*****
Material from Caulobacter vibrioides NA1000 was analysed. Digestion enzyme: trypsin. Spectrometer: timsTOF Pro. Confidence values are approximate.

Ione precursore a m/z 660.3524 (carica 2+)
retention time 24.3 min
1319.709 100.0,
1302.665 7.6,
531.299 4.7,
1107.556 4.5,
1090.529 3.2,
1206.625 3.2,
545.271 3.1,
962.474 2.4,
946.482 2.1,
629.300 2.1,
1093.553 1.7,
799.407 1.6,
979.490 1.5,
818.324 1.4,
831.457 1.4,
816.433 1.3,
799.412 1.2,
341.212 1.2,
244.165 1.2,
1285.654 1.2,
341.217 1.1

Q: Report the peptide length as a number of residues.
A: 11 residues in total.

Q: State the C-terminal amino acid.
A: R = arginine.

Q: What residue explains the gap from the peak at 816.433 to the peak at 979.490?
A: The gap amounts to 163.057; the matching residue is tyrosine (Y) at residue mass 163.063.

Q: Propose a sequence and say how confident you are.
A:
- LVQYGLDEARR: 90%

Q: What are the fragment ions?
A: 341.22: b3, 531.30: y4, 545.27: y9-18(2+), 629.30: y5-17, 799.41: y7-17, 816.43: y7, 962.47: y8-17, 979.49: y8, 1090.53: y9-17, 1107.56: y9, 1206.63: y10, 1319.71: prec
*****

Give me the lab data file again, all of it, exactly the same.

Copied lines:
Material from Caulobacter vibrioides NA1000 was analysed. Digestion enzyme: trypsin. Spectrometer: timsTOF Pro. Confidence values are approximate.

Ione precursore a m/z 660.3524 (carica 2+)
retention time 24.3 min
1319.709 100.0,
1302.665 7.6,
531.299 4.7,
1107.556 4.5,
1090.529 3.2,
1206.625 3.2,
545.271 3.1,
962.474 2.4,
946.482 2.1,
629.300 2.1,
1093.553 1.7,
799.407 1.6,
979.490 1.5,
818.324 1.4,
831.457 1.4,
816.433 1.3,
799.412 1.2,
341.212 1.2,
244.165 1.2,
1285.654 1.2,
341.217 1.1

Q: Report the peptide length as a number of residues.
A: 11 residues in total.

Q: State the C-terminal amino acid.
A: R = arginine.

Q: What residue explains the gap from the peak at 816.433 to the peak at 979.490?
A: The gap amounts to 163.057; the matching residue is tyrosine (Y) at residue mass 163.063.

Q: Propose a sequence and say how confident you are.
A:
- LVQYGLDEARR: 90%

Q: What are the fragment ions?
A: 341.22: b3, 531.30: y4, 545.27: y9-18(2+), 629.30: y5-17, 799.41: y7-17, 816.43: y7, 962.47: y8-17, 979.49: y8, 1090.53: y9-17, 1107.56: y9, 1206.63: y10, 1319.71: prec